magus

noun

ma·​gus ˈmā-gəs How to pronounce magus (audio)
plural magi ˈmā-ˌjī How to pronounce magus (audio)
ˈma-
1
a
: a member of a hereditary priestly class among the ancient Medes and Persians
b
often capitalized : one of the traditionally three wise men from the East paying homage to the infant Jesus
2

Examples of magus in a Sentence

attributed the storms to a clash of wills between the two most powerful magi in the land
Recent Examples on the Web For years Johnson, the disheveled political magus, was the golden boy of Britain's Conservative Party. Sam Kiley, CNN, 30 June 2022 But other students are there for Wittgenstein the sage, the magus, the riddler—the man who left Russell bewildered by a turn to mysticism at the end of a book that was supposed to be about logic. Nikhil Krishnan, The New Yorker, 9 May 2022 Auden’s father, George Augustus Auden, was a physician and an early reader of Freud; the young poet saw himself also as a healer, though in a rather different mode, less an M.D. than a magus. Alan Jacobs, Harper’s Magazine , 27 Apr. 2022 His face is framed by voluminous graying locks; his loose robes recall those of a medieval magus. Edward Rothstein, WSJ, 21 Mar. 2022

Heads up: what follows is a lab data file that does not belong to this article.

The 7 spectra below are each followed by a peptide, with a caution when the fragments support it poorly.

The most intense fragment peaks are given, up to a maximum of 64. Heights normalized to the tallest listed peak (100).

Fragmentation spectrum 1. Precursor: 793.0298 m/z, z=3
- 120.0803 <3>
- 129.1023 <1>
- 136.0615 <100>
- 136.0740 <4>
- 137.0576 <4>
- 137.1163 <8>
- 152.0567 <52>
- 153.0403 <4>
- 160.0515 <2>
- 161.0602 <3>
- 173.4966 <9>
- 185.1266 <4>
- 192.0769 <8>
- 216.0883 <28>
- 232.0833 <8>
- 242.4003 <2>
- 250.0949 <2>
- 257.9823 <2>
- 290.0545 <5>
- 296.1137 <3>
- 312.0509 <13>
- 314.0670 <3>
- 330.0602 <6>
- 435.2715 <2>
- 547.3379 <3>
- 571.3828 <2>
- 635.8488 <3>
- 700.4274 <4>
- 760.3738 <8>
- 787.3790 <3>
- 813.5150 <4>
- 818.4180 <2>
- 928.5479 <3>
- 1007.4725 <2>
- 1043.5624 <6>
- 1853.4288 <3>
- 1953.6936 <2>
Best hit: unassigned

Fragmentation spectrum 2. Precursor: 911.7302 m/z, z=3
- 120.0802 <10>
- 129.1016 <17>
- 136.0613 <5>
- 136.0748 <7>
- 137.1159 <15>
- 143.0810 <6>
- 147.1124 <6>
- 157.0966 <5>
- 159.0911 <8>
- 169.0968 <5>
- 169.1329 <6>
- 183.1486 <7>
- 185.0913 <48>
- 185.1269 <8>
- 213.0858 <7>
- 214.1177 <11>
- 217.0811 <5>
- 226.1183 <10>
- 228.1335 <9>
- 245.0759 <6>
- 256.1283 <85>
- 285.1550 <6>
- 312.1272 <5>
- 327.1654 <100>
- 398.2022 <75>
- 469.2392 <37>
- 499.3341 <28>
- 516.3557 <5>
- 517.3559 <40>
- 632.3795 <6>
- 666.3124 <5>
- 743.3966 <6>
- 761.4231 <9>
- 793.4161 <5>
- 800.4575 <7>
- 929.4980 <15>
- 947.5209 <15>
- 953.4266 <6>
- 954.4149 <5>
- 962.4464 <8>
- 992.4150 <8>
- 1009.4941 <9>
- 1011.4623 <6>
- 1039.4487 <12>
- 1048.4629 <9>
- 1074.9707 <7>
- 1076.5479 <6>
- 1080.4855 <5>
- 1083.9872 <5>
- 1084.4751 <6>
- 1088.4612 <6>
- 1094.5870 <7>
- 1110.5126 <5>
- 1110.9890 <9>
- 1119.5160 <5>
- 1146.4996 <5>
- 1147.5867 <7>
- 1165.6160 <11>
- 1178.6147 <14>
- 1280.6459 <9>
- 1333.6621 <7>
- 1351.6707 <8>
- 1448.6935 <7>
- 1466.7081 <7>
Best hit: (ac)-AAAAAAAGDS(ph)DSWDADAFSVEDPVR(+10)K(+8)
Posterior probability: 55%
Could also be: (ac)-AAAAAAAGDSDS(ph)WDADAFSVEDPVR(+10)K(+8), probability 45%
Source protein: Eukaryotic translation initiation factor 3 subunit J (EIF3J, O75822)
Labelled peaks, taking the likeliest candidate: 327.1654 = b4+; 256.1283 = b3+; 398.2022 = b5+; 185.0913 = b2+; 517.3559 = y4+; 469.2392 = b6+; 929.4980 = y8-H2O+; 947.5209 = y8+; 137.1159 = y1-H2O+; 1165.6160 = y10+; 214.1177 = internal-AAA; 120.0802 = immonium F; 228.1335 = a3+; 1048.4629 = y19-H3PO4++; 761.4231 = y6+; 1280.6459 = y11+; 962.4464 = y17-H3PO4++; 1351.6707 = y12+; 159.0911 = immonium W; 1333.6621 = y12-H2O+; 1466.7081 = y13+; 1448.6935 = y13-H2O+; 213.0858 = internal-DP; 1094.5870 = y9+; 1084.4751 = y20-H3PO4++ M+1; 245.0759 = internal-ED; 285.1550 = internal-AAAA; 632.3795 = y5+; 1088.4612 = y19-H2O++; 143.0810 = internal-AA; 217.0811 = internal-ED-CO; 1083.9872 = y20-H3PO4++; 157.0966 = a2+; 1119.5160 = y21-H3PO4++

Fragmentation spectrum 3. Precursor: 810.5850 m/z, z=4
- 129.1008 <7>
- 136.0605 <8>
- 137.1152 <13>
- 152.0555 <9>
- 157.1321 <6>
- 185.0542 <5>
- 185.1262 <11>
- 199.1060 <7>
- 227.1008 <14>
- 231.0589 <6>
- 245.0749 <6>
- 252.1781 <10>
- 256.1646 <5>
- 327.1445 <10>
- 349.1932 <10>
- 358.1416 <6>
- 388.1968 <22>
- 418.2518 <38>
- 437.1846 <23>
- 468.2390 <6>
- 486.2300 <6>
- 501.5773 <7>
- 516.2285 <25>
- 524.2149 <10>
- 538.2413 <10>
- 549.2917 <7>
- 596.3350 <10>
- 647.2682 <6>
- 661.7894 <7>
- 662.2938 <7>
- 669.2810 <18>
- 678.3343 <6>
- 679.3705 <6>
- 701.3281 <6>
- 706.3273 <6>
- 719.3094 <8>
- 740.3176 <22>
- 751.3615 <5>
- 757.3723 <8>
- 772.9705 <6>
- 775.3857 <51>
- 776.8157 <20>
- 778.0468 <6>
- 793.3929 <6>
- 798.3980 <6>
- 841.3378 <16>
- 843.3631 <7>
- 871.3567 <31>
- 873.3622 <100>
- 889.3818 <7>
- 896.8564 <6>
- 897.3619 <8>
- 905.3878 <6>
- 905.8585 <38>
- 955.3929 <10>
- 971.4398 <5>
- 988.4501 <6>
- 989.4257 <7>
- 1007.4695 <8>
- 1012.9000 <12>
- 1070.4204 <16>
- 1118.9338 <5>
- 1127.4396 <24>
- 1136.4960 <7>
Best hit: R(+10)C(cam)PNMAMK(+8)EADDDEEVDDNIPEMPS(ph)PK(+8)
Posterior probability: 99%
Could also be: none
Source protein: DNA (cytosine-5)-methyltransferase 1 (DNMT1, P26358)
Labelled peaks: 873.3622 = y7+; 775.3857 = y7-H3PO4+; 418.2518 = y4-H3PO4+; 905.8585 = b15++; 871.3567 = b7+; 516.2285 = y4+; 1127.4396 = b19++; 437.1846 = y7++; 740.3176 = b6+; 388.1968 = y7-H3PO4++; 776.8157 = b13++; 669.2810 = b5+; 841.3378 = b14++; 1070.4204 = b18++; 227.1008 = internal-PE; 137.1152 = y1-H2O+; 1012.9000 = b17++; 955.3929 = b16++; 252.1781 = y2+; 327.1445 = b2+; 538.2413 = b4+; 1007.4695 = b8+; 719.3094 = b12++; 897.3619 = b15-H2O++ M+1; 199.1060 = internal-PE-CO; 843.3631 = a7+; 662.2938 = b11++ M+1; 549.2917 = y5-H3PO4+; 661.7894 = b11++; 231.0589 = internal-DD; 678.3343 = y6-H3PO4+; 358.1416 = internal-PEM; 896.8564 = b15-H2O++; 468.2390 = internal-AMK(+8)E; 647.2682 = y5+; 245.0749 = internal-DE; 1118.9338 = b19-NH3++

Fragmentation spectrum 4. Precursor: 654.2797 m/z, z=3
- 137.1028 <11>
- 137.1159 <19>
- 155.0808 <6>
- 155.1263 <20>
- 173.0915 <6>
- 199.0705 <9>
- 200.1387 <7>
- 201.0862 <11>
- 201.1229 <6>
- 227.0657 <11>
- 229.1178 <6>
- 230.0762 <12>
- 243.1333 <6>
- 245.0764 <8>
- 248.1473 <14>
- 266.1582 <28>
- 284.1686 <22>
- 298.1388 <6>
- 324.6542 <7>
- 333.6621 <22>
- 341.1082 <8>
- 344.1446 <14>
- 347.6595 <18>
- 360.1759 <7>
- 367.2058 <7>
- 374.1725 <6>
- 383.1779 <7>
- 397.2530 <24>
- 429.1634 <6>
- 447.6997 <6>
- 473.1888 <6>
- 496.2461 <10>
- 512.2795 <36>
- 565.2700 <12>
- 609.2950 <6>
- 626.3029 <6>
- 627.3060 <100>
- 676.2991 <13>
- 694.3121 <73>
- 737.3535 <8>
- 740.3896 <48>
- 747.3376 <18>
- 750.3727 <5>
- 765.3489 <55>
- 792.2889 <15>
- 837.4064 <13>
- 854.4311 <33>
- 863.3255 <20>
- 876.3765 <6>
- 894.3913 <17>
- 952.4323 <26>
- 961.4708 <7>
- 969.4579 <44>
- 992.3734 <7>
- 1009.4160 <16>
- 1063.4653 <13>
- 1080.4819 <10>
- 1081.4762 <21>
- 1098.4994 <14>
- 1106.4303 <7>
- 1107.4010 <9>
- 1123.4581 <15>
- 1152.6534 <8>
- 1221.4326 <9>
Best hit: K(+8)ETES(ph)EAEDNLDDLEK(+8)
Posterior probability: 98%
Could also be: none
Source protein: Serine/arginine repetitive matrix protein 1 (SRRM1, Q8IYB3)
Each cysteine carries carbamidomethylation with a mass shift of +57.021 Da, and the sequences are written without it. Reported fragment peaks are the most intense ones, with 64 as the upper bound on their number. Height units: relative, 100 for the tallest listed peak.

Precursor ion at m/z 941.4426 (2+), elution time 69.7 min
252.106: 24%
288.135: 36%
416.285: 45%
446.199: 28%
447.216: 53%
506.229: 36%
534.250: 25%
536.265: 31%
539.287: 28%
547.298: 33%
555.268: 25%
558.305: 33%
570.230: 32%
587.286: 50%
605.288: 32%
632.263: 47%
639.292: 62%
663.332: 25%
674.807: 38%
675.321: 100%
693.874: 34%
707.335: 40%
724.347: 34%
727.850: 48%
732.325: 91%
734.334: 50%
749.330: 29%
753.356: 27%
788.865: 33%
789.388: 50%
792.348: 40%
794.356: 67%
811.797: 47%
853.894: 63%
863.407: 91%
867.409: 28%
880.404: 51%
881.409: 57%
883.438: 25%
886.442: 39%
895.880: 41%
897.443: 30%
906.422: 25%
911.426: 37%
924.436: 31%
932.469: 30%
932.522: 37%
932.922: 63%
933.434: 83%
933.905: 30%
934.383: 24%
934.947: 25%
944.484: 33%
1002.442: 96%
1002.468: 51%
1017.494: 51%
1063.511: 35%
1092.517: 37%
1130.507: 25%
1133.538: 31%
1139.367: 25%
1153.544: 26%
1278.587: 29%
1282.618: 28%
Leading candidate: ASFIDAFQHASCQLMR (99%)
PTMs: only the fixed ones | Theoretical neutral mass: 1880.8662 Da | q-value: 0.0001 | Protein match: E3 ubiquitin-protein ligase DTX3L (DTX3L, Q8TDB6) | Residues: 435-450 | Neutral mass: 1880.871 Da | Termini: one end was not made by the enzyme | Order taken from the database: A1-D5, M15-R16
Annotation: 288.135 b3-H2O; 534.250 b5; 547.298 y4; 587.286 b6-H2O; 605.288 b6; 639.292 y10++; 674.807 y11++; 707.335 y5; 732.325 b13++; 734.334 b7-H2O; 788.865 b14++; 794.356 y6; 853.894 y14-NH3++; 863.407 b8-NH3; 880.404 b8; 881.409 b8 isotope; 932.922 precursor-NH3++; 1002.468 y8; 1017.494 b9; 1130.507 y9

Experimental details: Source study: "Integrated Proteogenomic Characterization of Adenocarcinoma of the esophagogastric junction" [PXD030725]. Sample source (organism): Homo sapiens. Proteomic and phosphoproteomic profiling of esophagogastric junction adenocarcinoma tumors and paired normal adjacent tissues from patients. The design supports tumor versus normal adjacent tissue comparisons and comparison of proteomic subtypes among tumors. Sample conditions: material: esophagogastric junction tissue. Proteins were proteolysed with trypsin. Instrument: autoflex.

These examples are programmatically compiled from various online sources to illustrate current usage of the word 'magus.' Any opinions expressed in the examples do not represent those of Merriam-Webster or its editors. Send us feedback about these examples.

Word History

Etymology

Latin, from Greek magos — more at magic

First Known Use

13th century, in the meaning defined at sense 1a

Time Traveler
The first known use of magus was in the 13th century

Dictionary Entries Near magus

Cite this Entry

“Magus.” Merriam-Webster.com Dictionary, Merriam-Webster, https://www.merriam-webster.com/dictionary/magus. Accessed 23 Feb. 2024.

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